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The Cure for the Fish Itch

5 Mins read

Have you ever had a severe case of the “fish itch?” When the itch to go fishing is so bad that the thought of fishing is all-consuming. And scratching body parts won’t be the cure. It begins with an occasional memory of past fish. Then it mushrooms into thinking about fish that you probably should have caught but didn’t, lost by either tactical errors, equipment failures, or not paying attention and getting caught up in the moment. It happens.

These fishing scenes multiply in the back corners of the mind and slowly consume more memory space moving forward. The fish itch often gets to the point where it can drive a person crazy thinking about it. And then you either must go fishing in an attempt to mentally redeem yourself or just adjust your mindset to release the itch and struggle to ignore it.

If the fish itch affliction goes unattended, the body may undergo fluctuations in temperature change relative to the setting of your adventure. The body temperature in thought can range hot to cold. The fish itch may begin with thoughts from a tropical setting standing in clear blue saltwater and white sand with summer temps to a western cold surrounded in snowflakes while standing in a Montana stream watching midges hatch like popcorn. There is always that extraordinary experience within each trip that I yearn for again. At times I cannot quit thinking about what causes me to constantly have the fish itch.

Every fisherperson has one of those moments. You look down and imagine the fly rod in your hand and start to move the arm back as if to recast. The knuckles are tight with the empty cinched hand. Then you suddenly realize that it’s time to fix the fish itch quickly. Solving the puzzle and releasing the anxiety the fish itch is causing can be problematic. The diagnosis is simple.

For me, the fish itch can usually be temporarily handled with a fly-fishing trip somewhere. I try to move on to cure the diagnosis and create a new adventure.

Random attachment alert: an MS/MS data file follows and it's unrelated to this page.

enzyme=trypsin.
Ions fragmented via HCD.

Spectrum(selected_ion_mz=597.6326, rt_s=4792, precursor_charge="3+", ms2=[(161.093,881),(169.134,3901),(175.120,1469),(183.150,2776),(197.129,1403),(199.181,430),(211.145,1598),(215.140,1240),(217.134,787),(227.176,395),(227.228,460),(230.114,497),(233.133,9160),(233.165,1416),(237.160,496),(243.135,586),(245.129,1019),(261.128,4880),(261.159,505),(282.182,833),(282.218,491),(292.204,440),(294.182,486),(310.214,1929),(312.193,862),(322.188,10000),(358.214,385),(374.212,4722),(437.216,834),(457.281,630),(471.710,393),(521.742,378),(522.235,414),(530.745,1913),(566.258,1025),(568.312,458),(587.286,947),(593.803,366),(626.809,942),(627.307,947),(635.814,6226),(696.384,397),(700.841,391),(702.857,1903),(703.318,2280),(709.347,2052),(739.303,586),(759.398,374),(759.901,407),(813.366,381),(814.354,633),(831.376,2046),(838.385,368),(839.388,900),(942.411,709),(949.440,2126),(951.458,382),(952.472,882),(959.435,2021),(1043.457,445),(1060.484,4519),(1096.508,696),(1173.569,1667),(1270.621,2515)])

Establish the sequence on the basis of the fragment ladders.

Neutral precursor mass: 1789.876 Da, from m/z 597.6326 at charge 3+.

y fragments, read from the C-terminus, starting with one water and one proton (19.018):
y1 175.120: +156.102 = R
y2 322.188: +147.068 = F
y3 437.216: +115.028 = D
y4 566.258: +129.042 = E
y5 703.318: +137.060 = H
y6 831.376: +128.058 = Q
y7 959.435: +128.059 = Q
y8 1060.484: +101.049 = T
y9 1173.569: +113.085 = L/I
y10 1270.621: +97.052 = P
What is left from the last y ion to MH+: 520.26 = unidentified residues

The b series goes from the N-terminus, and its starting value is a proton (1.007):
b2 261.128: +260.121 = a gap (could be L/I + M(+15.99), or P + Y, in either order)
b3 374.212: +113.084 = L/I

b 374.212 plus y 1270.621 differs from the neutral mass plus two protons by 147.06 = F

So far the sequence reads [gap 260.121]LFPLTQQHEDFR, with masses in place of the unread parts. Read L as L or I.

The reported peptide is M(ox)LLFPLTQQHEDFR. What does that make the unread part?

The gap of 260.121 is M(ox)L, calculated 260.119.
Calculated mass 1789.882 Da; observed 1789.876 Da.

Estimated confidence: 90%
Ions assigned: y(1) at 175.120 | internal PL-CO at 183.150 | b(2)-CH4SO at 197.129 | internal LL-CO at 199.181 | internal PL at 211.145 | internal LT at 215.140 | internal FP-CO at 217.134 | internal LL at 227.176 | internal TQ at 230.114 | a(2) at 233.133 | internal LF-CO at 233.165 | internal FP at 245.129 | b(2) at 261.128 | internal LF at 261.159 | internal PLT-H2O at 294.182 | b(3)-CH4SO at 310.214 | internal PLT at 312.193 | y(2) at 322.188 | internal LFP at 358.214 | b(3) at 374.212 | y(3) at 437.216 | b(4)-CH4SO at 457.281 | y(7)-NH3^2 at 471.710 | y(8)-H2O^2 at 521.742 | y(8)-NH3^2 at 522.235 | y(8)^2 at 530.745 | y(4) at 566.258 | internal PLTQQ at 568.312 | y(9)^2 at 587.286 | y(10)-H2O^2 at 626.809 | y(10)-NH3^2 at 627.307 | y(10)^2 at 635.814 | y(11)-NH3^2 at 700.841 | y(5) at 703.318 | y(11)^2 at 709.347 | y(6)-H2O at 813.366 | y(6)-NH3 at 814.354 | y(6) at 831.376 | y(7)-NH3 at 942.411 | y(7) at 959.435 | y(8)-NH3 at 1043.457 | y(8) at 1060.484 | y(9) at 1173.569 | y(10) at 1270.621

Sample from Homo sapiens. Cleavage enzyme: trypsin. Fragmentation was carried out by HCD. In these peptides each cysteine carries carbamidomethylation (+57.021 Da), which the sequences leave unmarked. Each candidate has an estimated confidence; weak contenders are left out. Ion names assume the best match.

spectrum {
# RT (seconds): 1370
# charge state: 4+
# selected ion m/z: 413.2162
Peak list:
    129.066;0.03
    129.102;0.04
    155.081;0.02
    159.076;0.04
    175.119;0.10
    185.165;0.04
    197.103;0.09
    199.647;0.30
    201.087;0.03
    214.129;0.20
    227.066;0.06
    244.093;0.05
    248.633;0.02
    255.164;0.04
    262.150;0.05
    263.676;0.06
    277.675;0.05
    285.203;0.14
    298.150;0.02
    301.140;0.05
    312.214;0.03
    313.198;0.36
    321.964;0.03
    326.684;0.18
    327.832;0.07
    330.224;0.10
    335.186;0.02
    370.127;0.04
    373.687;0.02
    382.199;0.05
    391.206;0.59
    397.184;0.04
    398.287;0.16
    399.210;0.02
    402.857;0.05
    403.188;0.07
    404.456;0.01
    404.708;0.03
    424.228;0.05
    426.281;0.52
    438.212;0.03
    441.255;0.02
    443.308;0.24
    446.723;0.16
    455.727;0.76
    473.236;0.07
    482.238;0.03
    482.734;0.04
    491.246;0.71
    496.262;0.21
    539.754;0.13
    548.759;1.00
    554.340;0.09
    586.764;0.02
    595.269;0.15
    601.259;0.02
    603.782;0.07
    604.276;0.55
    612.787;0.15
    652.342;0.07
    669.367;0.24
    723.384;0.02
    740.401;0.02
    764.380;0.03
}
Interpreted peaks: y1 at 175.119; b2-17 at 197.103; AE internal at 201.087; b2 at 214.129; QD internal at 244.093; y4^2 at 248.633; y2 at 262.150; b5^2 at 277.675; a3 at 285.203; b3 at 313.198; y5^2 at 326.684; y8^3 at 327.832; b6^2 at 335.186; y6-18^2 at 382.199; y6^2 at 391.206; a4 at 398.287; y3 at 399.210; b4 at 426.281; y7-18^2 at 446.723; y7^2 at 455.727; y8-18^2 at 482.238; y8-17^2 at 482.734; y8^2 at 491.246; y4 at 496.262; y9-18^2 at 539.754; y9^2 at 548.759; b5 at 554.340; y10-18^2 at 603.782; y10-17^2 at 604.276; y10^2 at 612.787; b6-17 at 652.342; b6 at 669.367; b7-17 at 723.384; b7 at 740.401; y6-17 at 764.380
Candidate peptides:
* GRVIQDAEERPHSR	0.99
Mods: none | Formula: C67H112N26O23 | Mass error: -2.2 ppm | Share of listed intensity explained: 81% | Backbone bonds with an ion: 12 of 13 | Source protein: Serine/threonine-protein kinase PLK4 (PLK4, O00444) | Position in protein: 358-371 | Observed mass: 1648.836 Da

Apprehension can make the fish itch almost unbearable. Should I go, maybe or maybe not. Then I think about what projects or honey-do’s need to be done beforehand, check to see what’s on the schedule for the next day, and then ponder some more. Procrastination does not bode well when consumed with the fish itch.

Lighting the fuse from the power of suggestion can explode during this time of fish itch distress. Especially when a text from a friend creates a nervous and uncontrollable fish itch tension. I had thought about going fishing but didn’t pursue the thought too deeply. When the text came through and stated, “Winds are dying down tomorrow evening, the lake should be flat,” it begins again.

The excess rains lately here in the foothills of the Blue Ridge Mountains caused high water in the rivers and forced me to think lake thoughts. Then the text about “no winds” came in. There is no choice but to focus on flyfishing the lake. Striper fishing at night seems to be a portrait taking shape on my easel.

Telling my wife, I am thinking about fishing tonight on the lake, and the conversation follows pretty much this order.

“Honey, thinking about hitting the lake to chase some stripers with those new flies I tied up this morning. They look so good I may bite into one.”

“What?” then there is a moment of silence and hesitation, coupled with a look that insinuates I may be crazy.